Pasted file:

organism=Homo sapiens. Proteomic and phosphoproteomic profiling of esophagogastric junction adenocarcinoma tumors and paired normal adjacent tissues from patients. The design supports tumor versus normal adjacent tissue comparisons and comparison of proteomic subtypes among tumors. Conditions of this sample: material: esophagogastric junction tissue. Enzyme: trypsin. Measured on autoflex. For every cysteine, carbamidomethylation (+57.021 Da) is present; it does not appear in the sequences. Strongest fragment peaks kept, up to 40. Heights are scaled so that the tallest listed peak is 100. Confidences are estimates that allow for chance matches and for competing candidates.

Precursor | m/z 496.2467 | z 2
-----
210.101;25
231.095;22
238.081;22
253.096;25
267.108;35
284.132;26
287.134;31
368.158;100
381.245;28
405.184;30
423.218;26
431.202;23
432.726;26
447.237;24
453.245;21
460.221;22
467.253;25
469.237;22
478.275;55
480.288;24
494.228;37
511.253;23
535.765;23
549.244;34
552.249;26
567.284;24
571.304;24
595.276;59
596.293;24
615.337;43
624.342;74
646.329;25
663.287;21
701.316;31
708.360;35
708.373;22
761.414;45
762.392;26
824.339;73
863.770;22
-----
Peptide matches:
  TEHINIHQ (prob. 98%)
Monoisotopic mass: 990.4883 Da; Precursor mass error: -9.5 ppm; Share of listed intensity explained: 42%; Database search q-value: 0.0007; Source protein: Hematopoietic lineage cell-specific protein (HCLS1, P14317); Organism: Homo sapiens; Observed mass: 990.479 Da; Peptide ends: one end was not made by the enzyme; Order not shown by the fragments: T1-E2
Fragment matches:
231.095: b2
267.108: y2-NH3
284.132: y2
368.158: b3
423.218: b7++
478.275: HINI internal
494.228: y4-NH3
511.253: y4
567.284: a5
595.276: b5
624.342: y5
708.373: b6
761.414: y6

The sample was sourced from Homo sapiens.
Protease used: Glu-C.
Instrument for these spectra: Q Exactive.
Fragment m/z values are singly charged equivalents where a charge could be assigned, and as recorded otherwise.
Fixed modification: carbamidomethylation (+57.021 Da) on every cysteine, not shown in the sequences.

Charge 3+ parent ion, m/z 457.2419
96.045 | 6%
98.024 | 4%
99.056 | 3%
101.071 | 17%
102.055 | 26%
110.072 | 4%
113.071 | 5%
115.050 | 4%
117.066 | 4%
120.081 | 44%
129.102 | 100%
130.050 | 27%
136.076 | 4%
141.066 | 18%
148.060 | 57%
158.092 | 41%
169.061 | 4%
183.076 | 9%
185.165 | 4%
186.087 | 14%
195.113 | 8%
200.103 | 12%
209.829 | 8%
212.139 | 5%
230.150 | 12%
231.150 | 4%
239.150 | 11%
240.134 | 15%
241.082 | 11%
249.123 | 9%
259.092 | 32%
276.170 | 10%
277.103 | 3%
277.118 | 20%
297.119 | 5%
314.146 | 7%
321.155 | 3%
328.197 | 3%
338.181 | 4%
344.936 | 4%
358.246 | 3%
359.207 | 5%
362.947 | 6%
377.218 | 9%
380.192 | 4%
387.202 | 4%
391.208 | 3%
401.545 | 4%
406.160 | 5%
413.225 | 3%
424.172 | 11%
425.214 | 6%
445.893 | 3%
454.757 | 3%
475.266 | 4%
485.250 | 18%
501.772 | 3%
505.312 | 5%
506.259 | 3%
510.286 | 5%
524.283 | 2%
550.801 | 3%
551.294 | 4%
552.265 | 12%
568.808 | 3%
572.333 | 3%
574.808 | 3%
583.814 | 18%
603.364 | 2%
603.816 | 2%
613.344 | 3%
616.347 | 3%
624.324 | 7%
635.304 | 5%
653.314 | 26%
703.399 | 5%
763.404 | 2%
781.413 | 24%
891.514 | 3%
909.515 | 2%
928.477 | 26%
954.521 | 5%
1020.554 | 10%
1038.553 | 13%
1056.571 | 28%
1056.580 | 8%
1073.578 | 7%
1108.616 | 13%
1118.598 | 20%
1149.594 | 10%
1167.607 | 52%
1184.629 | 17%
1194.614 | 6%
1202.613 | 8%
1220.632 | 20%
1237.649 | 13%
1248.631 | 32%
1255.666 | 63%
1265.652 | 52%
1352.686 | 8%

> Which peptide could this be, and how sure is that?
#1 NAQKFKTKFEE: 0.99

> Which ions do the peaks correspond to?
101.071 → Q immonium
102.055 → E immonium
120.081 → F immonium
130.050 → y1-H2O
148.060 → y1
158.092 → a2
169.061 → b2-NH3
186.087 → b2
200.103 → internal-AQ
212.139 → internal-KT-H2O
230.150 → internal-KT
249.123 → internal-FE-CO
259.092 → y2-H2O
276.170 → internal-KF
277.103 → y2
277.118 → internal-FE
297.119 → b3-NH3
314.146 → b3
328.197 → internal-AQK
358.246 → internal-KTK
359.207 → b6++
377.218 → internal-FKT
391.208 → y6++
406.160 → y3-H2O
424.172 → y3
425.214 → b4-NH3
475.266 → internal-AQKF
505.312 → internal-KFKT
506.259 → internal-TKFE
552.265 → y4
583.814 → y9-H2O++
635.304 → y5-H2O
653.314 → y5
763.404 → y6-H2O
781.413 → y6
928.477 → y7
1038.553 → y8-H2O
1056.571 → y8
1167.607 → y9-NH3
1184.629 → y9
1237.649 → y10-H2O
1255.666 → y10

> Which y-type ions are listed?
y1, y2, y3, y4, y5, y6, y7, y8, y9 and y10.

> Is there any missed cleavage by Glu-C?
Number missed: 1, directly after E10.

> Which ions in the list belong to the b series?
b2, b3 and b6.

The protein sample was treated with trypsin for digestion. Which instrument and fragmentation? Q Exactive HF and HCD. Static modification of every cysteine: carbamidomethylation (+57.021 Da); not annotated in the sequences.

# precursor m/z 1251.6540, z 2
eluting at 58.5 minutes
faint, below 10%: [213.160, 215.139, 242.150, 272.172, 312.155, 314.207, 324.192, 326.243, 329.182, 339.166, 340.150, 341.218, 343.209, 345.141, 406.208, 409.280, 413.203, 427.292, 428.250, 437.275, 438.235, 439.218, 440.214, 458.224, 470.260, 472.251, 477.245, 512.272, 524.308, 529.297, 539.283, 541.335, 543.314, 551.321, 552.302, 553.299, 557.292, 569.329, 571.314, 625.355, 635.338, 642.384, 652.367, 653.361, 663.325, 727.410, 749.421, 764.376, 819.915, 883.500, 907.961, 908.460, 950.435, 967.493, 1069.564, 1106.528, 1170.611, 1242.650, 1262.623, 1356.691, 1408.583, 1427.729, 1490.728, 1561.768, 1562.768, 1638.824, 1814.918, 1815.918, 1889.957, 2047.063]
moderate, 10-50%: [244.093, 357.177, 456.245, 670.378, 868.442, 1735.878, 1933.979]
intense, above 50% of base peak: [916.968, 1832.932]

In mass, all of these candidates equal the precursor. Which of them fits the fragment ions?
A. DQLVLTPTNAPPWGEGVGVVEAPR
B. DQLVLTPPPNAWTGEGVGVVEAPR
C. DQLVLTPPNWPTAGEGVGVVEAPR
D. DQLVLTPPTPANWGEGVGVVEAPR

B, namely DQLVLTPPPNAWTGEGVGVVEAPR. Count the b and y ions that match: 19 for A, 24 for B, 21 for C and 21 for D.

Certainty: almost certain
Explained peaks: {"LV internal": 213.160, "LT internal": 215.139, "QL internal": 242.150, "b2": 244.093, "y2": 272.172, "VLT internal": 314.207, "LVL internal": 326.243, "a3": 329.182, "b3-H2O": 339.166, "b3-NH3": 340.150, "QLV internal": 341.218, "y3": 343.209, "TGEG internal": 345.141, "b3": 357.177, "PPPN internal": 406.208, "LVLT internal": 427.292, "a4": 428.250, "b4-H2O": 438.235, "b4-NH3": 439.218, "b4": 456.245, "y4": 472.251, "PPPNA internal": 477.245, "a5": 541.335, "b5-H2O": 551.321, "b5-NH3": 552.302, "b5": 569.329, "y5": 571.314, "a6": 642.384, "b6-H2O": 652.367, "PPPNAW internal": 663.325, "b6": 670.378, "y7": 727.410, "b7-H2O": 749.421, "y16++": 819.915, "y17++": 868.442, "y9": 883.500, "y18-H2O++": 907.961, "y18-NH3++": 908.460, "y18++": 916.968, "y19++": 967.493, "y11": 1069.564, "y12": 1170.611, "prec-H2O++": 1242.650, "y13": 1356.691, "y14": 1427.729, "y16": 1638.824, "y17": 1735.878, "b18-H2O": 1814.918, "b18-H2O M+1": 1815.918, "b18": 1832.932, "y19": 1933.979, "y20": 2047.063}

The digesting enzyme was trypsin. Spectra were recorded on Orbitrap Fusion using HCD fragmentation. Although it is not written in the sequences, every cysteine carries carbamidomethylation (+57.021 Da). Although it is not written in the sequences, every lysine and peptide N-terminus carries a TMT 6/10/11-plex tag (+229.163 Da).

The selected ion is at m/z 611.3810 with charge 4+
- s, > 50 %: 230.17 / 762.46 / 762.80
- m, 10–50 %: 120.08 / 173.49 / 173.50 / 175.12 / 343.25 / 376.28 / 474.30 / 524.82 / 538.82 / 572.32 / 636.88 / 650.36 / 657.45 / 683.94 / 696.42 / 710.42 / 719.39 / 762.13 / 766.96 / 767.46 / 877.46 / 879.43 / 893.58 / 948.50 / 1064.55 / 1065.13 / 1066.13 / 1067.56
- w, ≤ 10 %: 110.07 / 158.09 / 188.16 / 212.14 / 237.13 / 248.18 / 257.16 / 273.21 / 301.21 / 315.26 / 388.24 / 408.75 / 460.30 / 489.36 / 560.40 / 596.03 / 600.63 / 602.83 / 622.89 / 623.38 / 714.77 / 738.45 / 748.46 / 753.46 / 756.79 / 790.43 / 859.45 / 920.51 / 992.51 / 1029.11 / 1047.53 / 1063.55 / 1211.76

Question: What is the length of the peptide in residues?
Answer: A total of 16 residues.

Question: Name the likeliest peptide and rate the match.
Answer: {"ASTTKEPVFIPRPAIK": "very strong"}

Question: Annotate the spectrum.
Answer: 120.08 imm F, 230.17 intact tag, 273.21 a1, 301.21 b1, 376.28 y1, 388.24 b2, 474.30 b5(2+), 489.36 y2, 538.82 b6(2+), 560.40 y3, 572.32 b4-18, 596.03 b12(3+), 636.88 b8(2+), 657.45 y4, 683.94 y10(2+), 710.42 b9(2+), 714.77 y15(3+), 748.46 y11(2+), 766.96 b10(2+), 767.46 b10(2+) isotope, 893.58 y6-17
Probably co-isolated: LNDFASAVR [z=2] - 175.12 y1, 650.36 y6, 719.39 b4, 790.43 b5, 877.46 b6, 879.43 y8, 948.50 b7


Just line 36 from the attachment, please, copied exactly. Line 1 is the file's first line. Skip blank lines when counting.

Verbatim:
663.287;21